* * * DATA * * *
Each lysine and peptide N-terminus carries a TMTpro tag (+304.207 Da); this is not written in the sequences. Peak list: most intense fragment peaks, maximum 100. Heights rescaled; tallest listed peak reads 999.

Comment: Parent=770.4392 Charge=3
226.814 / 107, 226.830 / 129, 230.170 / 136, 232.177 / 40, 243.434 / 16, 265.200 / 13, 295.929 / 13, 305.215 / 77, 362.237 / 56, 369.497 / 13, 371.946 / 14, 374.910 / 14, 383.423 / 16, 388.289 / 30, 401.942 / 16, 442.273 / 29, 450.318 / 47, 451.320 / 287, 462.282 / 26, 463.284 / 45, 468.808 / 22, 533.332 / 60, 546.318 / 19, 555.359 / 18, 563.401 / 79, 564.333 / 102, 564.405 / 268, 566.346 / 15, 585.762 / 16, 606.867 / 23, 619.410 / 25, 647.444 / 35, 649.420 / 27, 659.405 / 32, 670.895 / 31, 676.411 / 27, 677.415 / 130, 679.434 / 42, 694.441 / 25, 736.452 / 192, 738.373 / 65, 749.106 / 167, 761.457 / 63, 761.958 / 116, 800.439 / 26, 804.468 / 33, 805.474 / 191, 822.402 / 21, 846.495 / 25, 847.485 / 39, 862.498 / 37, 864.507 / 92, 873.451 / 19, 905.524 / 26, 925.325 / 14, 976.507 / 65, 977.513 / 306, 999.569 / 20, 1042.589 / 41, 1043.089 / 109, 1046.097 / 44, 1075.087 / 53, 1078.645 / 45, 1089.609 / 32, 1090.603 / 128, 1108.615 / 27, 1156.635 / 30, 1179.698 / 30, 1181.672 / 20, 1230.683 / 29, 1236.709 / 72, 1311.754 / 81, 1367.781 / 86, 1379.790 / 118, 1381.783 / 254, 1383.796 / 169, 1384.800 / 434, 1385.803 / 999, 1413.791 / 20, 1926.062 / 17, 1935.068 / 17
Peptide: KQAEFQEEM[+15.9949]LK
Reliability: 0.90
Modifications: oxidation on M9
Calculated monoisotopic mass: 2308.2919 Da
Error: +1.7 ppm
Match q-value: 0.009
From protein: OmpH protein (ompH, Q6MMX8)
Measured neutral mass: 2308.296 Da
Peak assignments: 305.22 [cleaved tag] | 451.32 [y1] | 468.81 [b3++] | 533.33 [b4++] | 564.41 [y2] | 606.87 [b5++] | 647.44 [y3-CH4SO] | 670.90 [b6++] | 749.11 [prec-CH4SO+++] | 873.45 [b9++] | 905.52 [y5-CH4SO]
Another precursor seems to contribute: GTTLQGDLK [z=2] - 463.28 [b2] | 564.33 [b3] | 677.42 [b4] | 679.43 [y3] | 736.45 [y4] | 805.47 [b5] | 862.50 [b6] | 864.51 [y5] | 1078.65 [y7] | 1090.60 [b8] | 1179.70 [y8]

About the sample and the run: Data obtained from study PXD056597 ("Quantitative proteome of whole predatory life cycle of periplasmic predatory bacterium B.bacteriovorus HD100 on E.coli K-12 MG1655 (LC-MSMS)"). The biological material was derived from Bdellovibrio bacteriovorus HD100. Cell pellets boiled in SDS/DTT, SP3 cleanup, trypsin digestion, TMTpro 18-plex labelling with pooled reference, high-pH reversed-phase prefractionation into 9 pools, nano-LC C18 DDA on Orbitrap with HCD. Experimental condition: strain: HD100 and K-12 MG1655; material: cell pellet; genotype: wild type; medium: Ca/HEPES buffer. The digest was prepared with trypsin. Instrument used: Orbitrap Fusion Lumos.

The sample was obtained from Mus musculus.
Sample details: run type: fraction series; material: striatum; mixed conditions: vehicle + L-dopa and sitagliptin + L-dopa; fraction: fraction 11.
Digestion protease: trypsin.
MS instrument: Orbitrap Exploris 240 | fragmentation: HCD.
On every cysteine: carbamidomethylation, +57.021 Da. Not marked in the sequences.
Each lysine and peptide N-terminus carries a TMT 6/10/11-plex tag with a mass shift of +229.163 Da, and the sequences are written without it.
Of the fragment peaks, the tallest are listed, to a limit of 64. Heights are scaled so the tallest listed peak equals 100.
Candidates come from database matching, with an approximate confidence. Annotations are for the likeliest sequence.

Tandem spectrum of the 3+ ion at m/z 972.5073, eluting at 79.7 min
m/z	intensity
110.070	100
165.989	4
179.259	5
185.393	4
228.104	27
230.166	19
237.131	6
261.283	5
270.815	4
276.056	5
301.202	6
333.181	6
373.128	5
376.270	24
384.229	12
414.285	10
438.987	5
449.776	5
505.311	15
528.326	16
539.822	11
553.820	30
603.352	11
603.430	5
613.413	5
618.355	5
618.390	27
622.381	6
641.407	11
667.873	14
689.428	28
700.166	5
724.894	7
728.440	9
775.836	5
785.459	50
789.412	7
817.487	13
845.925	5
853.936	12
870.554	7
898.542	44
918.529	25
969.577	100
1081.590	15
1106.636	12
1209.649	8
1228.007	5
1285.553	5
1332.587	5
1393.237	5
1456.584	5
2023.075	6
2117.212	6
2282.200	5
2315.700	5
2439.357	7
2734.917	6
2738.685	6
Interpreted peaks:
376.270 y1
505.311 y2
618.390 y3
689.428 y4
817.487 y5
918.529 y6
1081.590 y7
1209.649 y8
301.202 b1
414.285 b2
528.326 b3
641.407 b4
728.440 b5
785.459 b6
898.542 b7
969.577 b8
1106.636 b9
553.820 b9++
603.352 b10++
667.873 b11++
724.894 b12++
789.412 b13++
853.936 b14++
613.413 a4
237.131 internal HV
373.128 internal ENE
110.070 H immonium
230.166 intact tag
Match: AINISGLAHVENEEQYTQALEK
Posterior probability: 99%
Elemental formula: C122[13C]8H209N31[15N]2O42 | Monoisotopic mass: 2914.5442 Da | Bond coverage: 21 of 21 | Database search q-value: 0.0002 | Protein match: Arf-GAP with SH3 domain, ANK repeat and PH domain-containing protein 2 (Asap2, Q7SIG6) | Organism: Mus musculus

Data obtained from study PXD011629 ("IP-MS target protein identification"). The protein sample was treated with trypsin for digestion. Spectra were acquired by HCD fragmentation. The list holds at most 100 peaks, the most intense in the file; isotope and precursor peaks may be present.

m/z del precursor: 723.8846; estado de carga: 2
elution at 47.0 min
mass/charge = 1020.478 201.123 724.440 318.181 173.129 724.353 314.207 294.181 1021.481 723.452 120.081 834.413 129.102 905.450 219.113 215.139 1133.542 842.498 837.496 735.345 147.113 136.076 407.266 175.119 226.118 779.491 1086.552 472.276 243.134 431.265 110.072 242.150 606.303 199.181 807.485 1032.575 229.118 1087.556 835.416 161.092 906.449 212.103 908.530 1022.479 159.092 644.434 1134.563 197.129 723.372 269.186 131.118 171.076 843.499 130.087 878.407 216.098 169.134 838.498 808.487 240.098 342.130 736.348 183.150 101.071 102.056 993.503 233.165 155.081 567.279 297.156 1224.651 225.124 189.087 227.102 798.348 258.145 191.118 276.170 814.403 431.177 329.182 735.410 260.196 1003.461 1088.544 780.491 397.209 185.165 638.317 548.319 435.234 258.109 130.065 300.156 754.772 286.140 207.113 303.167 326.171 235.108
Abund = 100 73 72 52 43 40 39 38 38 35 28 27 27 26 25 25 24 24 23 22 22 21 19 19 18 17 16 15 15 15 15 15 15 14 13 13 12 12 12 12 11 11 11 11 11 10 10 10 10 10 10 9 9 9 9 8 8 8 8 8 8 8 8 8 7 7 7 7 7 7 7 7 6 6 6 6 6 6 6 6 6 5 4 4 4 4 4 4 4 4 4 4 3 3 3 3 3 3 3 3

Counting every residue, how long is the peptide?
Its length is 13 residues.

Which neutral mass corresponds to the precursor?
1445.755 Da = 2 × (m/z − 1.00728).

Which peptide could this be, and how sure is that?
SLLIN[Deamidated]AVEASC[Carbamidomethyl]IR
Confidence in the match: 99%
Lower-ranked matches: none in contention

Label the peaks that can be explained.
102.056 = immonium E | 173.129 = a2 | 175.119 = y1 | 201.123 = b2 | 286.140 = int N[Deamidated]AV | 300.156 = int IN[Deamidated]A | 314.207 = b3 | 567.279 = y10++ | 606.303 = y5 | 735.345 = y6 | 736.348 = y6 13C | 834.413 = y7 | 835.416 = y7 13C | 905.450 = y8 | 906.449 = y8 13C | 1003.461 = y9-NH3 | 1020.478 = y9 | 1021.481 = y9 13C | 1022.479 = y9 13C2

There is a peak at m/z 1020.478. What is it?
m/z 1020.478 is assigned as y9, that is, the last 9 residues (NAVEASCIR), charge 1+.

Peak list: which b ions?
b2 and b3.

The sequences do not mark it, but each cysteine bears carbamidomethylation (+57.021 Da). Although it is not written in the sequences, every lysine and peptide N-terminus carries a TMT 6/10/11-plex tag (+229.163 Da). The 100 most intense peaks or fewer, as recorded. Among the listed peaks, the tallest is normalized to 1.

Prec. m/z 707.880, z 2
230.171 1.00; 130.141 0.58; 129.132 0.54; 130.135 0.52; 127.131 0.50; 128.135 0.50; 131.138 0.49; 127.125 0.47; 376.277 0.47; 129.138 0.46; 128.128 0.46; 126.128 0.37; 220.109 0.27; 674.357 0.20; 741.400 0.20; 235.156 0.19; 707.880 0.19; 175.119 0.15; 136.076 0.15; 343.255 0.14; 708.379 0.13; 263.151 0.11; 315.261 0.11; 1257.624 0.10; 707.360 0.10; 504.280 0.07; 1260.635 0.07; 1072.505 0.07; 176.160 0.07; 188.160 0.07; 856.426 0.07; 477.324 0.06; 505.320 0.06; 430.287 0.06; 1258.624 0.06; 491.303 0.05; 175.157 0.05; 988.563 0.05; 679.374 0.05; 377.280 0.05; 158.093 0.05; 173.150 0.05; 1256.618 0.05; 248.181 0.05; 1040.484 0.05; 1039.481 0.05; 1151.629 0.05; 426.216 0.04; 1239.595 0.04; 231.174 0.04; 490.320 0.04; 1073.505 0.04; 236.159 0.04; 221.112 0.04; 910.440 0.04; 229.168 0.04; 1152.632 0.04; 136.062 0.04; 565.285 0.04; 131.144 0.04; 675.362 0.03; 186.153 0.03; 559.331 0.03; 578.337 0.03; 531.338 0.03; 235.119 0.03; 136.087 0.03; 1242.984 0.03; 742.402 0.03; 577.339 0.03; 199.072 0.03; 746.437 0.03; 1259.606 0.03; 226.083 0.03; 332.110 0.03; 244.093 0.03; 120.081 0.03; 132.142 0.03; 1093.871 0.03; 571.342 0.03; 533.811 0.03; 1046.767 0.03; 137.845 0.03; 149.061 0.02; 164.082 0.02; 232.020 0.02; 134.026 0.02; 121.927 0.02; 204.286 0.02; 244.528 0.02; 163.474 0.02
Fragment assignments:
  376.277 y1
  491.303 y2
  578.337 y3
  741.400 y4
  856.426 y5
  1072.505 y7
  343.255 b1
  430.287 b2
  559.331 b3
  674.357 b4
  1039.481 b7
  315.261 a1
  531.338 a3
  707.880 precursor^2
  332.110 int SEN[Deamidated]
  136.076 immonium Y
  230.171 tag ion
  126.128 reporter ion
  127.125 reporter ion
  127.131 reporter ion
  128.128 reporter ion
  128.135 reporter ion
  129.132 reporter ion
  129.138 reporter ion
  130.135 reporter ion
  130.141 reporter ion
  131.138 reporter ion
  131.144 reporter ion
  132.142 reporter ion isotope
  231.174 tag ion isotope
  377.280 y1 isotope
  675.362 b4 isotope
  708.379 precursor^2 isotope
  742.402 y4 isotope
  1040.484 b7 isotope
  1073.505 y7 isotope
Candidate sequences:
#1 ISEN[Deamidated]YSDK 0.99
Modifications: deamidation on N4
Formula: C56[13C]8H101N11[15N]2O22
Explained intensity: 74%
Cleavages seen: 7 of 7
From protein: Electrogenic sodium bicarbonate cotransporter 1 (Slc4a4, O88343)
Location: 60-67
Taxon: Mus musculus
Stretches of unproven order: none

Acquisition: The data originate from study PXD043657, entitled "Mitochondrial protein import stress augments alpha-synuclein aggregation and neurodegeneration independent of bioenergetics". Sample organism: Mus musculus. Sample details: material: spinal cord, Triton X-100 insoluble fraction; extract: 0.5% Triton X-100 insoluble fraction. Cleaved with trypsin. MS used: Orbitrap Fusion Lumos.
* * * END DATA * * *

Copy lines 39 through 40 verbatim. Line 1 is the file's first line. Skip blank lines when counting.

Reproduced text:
384.229	12
414.285	10